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  • br In patients with type I diabetes mellitus poor


    In patients with type I diabetes mellitus poor management causes/INS; a drastic rise in glucose levels resulting in diabetic ketoacidosis (DKA). About 1% of DKA episodes can be complicated by cerebral edema. ET and its receptors are involved in the regulation of /INS;cerebral blood flow. We studied the effect of ETA receptor antagonists in a rat model of DKA. DKA was produced by streptozotocin (150mg/kg, ip). Group 1: Control (non-diabetic) animals administered citrate. Animals that developed DKA were divided in five additional groups. Group II: DKA animals without treatment; Group Bafilomycin A1 III: DKA animals given saline; Group IV: DKA animals given saline and insulin of /INS;1.5u/kg/h/INS;; Group V: DKA animals given saline, insulin of /INS;1.5u/kg/h/INS; and BMS-182874 (9mg/kg);/INS; and Group VI: DKA animals given saline, insulin of /INS;1.5u/kg/h/INS; and BQ123 (1mg/kg). Blood glucose and ketones markedly increased by day 4 in DKA rats. Saline/insulin treatment in DKA rats increased the plasma and Bafilomycin A1 ET-1 levels which were not affected by BMS-182874 or BQ123 treatment. There was /INS;no change in the expression of ETB receptors in the brain, however, ETA receptor expression increased in DKA rats and was not altered following treatment with insulin, BMS-182874 or BQ123. Animals in insulin/saline group showed a significant increase (160%) in cerebral blood perfusion compared to baseline. This increase in cerebral perfusion was attenuated by BQ123 or BMS-182874. Treatment with BQ123 also improved blood pH and ketones in DKA rats. It can be concluded that ETA receptor antagonists maybe of therapeutic use in the management of DKA and its complications.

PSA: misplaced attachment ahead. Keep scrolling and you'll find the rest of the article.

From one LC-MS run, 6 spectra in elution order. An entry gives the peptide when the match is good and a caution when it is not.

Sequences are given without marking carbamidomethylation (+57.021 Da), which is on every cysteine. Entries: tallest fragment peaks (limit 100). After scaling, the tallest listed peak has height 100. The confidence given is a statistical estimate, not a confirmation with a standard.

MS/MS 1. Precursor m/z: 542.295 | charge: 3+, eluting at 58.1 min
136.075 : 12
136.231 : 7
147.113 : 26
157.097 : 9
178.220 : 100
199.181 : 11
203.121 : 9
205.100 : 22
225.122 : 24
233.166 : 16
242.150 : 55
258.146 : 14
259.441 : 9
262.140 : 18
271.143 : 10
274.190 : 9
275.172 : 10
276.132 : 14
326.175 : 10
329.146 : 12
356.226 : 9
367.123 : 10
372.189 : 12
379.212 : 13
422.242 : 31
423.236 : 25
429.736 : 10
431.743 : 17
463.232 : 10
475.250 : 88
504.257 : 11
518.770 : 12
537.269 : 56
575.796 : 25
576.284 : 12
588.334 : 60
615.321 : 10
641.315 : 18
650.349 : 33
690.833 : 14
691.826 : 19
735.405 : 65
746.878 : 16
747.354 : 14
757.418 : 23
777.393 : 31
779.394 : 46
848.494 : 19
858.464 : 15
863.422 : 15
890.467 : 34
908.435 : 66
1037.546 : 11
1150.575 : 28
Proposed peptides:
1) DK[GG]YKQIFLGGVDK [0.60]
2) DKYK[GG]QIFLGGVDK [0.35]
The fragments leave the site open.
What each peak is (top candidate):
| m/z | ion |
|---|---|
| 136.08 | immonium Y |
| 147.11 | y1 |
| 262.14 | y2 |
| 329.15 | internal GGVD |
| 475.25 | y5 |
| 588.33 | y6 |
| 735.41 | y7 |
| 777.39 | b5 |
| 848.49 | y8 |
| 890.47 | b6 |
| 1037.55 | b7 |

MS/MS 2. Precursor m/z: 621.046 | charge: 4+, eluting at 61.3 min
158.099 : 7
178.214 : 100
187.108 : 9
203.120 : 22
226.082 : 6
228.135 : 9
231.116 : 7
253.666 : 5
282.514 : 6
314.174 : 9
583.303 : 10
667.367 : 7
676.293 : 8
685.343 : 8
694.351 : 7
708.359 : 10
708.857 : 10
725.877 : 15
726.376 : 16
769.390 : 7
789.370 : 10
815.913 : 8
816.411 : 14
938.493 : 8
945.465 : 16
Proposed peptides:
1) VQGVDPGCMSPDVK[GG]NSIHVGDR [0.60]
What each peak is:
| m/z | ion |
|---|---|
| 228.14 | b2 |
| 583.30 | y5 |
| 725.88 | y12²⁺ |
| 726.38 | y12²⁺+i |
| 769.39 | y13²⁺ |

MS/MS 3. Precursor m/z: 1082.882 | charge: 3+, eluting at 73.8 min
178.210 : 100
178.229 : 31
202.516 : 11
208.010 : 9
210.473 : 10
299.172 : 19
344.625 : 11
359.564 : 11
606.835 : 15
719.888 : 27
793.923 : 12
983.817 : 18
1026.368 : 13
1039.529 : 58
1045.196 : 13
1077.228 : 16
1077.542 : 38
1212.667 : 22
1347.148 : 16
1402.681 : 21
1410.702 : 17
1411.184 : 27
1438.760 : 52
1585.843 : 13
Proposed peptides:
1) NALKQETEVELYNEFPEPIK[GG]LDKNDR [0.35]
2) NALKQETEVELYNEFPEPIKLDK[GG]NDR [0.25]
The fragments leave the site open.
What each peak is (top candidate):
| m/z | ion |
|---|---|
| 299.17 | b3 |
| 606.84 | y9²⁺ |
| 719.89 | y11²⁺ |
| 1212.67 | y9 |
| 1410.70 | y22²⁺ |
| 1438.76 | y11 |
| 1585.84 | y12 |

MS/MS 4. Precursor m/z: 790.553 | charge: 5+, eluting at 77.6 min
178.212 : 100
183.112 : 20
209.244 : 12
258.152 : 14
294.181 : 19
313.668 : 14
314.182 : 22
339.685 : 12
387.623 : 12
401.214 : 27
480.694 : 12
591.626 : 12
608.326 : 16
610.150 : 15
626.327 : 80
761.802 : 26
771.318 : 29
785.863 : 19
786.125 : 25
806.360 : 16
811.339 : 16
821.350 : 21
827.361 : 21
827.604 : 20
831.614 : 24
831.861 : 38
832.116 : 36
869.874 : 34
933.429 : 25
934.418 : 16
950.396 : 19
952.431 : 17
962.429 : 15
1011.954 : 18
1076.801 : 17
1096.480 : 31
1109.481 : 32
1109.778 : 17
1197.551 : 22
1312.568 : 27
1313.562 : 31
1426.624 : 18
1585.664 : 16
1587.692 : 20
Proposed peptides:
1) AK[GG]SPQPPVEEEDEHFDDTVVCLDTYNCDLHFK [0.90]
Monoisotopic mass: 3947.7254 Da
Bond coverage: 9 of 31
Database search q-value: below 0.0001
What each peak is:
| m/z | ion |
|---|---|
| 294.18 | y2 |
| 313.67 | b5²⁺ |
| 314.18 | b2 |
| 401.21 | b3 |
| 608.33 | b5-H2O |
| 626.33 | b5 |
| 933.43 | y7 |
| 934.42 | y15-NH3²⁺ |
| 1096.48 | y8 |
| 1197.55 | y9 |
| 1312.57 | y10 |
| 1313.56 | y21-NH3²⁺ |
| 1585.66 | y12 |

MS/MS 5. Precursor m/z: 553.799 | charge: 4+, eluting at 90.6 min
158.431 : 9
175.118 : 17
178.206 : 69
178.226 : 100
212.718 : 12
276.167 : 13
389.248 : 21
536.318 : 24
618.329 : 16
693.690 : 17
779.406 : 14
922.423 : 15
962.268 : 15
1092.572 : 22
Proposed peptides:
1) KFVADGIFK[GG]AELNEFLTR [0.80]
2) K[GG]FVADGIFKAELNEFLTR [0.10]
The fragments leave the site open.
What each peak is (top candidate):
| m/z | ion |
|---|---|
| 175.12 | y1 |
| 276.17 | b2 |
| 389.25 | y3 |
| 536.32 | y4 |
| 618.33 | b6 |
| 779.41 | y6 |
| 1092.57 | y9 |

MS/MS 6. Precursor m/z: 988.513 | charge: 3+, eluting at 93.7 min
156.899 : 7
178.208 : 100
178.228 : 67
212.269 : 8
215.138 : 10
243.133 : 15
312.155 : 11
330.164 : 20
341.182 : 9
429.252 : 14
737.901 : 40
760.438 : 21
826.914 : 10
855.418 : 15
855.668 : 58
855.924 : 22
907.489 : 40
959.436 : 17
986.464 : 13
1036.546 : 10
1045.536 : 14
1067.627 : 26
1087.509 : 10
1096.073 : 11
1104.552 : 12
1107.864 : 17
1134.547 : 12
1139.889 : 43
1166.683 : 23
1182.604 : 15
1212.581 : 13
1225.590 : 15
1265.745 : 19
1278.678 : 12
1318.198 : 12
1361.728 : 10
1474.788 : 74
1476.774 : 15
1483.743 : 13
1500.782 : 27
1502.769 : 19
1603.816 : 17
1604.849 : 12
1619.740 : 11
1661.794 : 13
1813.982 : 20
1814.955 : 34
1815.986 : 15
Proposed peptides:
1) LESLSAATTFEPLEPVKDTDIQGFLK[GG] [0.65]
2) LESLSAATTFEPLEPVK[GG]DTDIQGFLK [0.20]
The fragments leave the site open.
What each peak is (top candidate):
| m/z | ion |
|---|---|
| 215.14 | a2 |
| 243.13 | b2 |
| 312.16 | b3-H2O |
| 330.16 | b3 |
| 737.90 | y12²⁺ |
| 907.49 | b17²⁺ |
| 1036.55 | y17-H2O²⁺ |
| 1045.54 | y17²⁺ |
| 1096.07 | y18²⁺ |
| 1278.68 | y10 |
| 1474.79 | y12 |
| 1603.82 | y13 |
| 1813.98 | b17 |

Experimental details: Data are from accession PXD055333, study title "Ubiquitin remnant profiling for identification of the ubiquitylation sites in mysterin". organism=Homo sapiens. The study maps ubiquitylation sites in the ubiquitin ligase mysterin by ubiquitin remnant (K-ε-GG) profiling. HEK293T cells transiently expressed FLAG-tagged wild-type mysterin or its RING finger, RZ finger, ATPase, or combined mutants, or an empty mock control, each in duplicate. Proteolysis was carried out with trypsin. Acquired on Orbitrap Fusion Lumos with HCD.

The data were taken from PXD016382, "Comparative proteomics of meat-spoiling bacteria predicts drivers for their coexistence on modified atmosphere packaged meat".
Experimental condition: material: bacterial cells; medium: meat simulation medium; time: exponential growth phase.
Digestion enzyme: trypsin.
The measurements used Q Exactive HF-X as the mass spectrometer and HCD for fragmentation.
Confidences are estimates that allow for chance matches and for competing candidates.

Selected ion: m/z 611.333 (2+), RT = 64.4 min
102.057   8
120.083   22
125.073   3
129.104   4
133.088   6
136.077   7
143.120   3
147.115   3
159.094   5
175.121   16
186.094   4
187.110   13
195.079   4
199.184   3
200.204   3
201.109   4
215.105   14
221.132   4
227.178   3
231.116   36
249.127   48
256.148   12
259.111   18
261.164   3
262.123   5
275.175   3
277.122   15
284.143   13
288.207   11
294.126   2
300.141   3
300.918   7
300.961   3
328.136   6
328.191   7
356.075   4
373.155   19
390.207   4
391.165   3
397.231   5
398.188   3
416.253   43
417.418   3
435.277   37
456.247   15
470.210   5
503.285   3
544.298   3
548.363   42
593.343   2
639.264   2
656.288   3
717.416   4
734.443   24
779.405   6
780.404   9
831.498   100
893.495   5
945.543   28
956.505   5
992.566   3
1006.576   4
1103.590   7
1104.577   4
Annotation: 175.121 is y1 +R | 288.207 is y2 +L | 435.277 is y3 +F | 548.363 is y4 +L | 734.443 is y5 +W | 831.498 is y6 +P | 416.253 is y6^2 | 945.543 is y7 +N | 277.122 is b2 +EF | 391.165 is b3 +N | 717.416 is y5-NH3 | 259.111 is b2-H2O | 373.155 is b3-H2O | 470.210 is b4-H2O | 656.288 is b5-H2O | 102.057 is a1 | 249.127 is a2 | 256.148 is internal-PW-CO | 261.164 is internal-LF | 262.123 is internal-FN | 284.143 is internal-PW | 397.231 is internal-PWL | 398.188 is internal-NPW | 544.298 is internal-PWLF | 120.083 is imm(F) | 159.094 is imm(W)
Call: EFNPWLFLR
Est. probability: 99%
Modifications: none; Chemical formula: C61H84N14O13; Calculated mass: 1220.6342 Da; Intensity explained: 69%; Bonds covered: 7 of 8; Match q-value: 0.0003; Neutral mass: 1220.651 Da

Introduction Following the discovery of endothelin (Yanagisawa et al., 1988), functional characterization of the three endothelin isoforms (endothelin-1, endothelin-2 and endothelin-3) predicts that at least two mammalian receptor subtypes are present: endothelin ETA receptor that is selective for endothelin-1, and endothelin ETB receptor that has equal affinity for the three isoforms (Opgenorth, 1995). The existence of the two distinct high-affinity endothelin receptor subtypes has been confirmed by cloning. Unique cDNAs that code for proteins belonging to the G-protein-linked heptahelical receptor superfamily are identified in bovine and rat tissues (Arai et al., 1990; Sakurai et al., 1990). Human endothelin ETA and ETB receptors have also been cloned and found to have ∼90% deduced amino acid homology with the bovine or rat receptor and ∼60% identity with each other (Arai et al., 1993; Elshourbagy et al., 1993). While pharmacological studies suggest that there may be more endothelin receptor subtypes (Bax and Saxena, 1994), no additional homologous mammalian cDNAs have been identified. In tissues and cells, endothelin binding initiates a complex signal transduction cascade (Simonson, 1993). Endothelin-1 binding activates phospholipases C and D, causing increases in inositol 1,4,5-trisphosphate and neutral 1,2-diacylglycerol which are associated with a biphasic increase in the intracellular Ca2+ concentration and activation of various kinase-mediated pathways involved in mitogenic responses (Wu-Wong et al., 1997b; Wu-Wong and Opgenorth, 1998). Recent evidence suggests that endothelin may play a role in modulating apoptosis of endothelial and smooth muscle cells (Wu-Wong et al., 1997b; Shichiri et al., 1998). Thus, in addition to the potent vasoconstricting activity and its involvement in cardiovascular diseases, endothelin-1 may play a pivotal role in the pathogenesis of cell growth disorders such as cancer, restenosis, and benign prostatic hyperplasia (Webb et al., 1998). A major advance was made in the endothelin field with the development of endothelin receptor antagonists. In particular, BQ-123 (cyclo (d-Trp–d-Asp–Pro–d-Val–Leu)) (Ihara et al., 1991) and FR139317 ((R)2-[(R)-2-[(S)-2-[[1-(hexahydro-1H-azepinyl)]carbonyl]amino-4-+++methylpentanoyl] amino-3-[3-(1-methyl-1H-indoyl)]propionyl]amino-3-(2-pyridyl) propionic acid) (Sogabe et al., 1993) have been important tools in the investigation of endothelin-mediated pathophysiology. Both are endothelin ETA receptor-selective, but are peptidic compounds and have poor pharmacokinetics with limited utility as therapeutic agents. Following the peptidic compounds, many pharmaceutical companies reported the discovery of a number of non-peptide antagonists with greatly improved pharmacokinetics, such as Ro 47–0203 (4-tert-butyl-N-[6-(2-hydroxy-ethoxy)-5-(2-methoxy-phenoxy)-2,2-bipyrimidin-4-yl]-benzenesulfonamide, bosentan), SB 217242 ((+)-(1S,2R,3S)-3-[2-(2-hydroxyeth-1-yloxy)-4-methoxyphenyl]-1-(3,4-methylenedioxyphenyl)-5-(prop-1-yloxy)indan-2-carboxylic acid), PD 156707 (sodium 2-benzo(1,3ioxol-5-yl-4-(4-methoxy-phenyl)-4-oxo-3-(3,4,5-trimethoxybenzyl)-but-2-enoate), etc. (see Table 1). Some of these antagonists are being investigated in human clinical trials.